State Senator Bob Huff

Sen. Bob Huff
Created: 12/10/2011 06:07:36 AM PST

I do believe that California can take positive steps to help lure new business and jobs to California. I also believe we pass some bad laws in California that do exactly the opposite. Our regulatory climate is nothing to brag about. California is routinely ranked as one of the worst states to do business in, which tells me that we can do a much better job.

The question is, however, can California go too far in providing incentives for companies to locate here? What happens when these companies, like Solyndra, go bankrupt? Is it right to invest California tax dollars in a firm that suddenly goes belly up? Should our taxpayers get stuck with the bill?

That’s the question we faced during a recent informational hearing held by the Senate Committee on Governance and Finance, of which I am vice chair. It’s no secret that Solyndra defaulted on a massive federal loan when the company went bankrupt. What is lesser known is that the firm had also taken advantage of some generous state tax breaks that were awarded under Senate Bill 71.

The legislation, signed into law by Gov. Schwarzenegger last year, created the California Alternative Energy and Advanced Transportation Financing Authority. The measure was designed to push California to the forefront in developing alternative energy. It passed the state Legislature with overwhelming bipartisan support.

Since its passage, about $104 million in sales tax exemptions have been approved for 33 different applicants. That included the now failed Fremont solar start-up Solyndra, which received $25 million in state sales tax breaks.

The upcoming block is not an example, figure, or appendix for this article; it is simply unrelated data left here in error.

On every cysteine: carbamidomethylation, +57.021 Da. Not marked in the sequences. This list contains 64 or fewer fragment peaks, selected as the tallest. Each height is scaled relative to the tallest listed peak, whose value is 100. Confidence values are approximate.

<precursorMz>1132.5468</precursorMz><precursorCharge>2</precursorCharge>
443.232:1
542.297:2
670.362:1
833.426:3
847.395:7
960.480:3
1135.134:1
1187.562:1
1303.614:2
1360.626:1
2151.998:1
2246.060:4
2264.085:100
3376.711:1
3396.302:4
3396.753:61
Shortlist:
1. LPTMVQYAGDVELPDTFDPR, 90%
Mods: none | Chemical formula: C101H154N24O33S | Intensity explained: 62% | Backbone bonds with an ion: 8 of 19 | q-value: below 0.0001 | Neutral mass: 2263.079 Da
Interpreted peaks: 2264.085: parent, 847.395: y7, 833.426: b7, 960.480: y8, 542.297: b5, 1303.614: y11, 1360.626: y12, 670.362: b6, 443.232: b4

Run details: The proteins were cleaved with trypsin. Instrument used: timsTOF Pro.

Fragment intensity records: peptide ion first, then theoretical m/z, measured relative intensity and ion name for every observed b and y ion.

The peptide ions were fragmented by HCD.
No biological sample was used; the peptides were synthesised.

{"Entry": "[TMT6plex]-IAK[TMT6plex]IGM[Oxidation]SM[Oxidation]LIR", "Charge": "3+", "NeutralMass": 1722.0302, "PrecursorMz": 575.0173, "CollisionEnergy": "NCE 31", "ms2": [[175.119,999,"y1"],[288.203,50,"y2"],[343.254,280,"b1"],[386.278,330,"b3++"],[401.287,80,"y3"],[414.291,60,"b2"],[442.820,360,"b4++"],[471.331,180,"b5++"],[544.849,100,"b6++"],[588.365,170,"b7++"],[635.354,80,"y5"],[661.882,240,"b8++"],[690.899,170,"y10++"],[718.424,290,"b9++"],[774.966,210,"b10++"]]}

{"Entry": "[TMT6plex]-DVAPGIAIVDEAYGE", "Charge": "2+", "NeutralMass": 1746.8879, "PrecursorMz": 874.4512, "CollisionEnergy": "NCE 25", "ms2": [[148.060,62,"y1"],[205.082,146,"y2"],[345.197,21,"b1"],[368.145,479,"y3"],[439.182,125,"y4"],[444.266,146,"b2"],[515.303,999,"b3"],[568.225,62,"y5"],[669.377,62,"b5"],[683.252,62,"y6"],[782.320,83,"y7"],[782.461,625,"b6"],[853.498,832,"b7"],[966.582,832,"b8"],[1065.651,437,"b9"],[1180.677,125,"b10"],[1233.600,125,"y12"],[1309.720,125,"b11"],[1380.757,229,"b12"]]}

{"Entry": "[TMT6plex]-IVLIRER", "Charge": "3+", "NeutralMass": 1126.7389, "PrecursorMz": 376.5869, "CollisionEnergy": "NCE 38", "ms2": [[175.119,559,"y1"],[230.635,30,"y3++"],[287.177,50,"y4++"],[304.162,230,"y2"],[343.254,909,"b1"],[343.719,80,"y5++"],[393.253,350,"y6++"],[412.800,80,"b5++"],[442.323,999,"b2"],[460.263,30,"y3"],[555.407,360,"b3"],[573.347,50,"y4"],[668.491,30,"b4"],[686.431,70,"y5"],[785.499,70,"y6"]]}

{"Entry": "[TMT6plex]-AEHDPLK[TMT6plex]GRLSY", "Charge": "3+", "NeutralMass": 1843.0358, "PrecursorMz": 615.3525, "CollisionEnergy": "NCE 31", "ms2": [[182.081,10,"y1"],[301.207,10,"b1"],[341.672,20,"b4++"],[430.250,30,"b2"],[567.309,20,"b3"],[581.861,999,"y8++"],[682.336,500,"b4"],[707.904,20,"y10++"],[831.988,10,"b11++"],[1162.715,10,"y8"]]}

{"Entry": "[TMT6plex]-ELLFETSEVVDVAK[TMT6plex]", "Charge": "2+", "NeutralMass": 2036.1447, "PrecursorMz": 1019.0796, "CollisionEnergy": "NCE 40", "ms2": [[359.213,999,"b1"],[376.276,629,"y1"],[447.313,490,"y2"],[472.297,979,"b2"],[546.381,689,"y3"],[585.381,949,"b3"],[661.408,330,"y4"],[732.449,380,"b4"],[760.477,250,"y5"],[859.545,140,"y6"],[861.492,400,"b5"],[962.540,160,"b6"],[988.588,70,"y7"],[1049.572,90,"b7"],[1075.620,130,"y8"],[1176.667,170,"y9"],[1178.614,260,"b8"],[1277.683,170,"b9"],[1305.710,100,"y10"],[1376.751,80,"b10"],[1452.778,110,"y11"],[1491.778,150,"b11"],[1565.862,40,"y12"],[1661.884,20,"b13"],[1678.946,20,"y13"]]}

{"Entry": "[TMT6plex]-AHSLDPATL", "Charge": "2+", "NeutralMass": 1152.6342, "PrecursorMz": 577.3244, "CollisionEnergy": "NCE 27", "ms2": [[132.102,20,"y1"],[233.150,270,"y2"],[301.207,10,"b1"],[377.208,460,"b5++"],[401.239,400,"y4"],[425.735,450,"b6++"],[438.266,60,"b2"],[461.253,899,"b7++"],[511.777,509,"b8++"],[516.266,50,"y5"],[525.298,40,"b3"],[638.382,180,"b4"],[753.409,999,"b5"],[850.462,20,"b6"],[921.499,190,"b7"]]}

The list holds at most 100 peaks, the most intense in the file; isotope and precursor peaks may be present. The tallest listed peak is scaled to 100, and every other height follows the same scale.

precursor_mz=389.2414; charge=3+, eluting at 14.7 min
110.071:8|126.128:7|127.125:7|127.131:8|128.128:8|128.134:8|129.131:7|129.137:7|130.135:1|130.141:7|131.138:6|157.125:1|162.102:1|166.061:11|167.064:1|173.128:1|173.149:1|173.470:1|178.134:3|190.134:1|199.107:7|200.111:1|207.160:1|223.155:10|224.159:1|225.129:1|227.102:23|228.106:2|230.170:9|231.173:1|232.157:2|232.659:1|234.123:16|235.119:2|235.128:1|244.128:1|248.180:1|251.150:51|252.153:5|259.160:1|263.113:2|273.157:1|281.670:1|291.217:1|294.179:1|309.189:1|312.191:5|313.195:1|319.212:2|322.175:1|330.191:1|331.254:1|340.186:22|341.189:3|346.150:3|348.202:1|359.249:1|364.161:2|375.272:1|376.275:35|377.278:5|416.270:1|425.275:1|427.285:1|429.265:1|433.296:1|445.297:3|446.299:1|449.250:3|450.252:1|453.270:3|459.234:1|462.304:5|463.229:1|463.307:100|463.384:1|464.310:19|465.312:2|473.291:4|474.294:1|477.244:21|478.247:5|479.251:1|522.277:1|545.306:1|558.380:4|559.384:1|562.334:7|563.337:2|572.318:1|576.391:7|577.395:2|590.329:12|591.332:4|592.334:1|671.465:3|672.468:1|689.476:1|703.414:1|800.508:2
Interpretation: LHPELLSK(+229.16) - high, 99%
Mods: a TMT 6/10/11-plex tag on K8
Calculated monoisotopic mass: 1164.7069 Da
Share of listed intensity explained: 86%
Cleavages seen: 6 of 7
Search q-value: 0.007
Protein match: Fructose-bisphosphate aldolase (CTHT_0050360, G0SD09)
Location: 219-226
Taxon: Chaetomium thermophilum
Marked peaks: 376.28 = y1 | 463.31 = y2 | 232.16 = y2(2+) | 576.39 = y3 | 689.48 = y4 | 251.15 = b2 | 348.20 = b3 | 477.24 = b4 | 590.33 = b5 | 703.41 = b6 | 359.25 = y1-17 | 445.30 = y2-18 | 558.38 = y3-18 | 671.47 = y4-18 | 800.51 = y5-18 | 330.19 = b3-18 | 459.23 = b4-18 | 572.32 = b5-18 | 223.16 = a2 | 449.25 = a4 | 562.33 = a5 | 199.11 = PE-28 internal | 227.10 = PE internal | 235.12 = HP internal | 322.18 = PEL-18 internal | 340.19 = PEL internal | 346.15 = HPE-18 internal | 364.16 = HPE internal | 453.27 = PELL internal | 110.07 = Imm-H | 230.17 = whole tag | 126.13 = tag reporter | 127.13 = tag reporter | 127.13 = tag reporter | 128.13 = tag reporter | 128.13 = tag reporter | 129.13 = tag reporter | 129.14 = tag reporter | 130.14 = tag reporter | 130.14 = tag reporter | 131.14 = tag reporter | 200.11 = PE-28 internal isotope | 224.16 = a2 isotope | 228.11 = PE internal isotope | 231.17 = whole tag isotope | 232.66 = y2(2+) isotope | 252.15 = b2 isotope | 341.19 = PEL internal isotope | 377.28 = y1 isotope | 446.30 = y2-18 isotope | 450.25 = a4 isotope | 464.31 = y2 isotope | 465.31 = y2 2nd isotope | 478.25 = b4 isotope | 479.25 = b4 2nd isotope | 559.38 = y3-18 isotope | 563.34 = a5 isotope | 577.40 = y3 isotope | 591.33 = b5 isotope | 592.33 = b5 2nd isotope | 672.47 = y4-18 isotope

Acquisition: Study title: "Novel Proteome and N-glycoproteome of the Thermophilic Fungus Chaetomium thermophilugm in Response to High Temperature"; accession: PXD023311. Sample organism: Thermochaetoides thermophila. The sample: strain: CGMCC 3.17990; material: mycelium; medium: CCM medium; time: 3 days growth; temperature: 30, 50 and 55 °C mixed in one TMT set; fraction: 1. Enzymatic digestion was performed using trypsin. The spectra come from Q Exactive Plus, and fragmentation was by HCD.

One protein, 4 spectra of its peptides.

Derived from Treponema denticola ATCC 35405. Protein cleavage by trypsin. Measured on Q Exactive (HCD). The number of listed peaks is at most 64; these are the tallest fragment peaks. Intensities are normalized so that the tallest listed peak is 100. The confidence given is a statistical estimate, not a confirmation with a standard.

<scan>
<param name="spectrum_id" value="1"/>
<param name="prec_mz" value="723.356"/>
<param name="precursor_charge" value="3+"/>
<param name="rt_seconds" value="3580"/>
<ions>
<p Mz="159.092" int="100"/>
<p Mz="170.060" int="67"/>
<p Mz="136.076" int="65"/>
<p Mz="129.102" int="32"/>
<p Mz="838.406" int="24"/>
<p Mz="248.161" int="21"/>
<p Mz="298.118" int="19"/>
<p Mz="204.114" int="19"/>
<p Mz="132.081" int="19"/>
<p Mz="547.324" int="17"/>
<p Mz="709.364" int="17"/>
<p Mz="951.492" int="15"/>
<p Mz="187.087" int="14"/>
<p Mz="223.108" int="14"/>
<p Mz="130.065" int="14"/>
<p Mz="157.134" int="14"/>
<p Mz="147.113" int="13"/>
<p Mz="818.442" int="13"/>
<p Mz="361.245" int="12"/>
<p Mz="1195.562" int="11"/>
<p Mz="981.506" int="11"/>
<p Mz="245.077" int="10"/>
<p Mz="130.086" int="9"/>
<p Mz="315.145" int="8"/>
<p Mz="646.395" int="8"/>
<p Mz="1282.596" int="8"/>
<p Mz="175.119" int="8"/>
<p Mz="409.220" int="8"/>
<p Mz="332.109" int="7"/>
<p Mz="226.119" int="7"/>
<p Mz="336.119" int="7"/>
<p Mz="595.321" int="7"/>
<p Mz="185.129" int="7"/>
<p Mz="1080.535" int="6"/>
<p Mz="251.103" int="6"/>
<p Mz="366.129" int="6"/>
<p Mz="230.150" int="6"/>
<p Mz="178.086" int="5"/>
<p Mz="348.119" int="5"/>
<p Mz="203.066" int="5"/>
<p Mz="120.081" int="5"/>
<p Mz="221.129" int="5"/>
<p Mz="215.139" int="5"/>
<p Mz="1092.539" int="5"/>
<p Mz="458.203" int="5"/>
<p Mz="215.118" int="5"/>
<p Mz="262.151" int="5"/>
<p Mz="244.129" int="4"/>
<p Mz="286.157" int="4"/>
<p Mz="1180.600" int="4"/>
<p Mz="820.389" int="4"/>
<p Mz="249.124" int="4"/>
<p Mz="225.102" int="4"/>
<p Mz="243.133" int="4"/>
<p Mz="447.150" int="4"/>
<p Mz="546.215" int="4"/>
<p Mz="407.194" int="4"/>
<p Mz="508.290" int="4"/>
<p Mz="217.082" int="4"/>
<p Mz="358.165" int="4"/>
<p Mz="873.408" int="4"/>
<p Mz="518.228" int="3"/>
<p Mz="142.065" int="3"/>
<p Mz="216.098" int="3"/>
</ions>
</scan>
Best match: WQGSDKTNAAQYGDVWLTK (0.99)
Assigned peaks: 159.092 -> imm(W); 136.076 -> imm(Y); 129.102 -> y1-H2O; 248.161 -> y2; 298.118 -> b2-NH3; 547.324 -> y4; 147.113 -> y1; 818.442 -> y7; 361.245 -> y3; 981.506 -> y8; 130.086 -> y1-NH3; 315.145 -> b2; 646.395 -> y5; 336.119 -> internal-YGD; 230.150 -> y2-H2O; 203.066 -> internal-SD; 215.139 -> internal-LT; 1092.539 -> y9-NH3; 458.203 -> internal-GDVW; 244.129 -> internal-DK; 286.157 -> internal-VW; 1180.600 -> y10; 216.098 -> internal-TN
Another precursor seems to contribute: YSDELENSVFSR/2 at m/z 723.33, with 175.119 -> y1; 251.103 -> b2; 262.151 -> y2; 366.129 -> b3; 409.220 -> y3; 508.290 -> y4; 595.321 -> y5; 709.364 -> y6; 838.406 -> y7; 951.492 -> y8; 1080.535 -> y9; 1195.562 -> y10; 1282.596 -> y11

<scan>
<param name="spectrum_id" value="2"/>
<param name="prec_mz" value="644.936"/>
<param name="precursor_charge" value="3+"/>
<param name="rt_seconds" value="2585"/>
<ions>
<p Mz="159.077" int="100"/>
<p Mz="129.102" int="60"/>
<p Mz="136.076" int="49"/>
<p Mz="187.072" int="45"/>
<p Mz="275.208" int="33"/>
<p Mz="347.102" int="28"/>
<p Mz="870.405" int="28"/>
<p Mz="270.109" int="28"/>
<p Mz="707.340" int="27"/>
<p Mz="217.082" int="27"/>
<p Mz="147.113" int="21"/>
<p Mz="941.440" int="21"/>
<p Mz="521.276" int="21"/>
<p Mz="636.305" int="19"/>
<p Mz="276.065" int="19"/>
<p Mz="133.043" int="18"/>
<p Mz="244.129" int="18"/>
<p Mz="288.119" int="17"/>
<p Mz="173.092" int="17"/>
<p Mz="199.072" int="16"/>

The ultimate question on everyone’s mind is, are we literally rolling the dice (and using house money, no less) on clean energy companies like Solyndra? The answer from state Treasurer Bill Lockyer under committee questioning was, not surprisingly, yes.

These are risky investments according to the state treasurer. But to put it into context, nearly 70 percent of all new companies do not survive past the eight-year mark. He correctly points out that while this investment is a risky one, not investing in these companies, and watching them build factories and create new jobs elsewhere, is an even a riskier move.

I believe our investment in SB 71 is worthwhile. Awarding state sales tax breaks is far less risky than awarding loan guarantees and job credits like the federal government provided. What SB 71 does, and correctly so, is create a business- and job-friendly atmosphere for business start-ups to locate in California.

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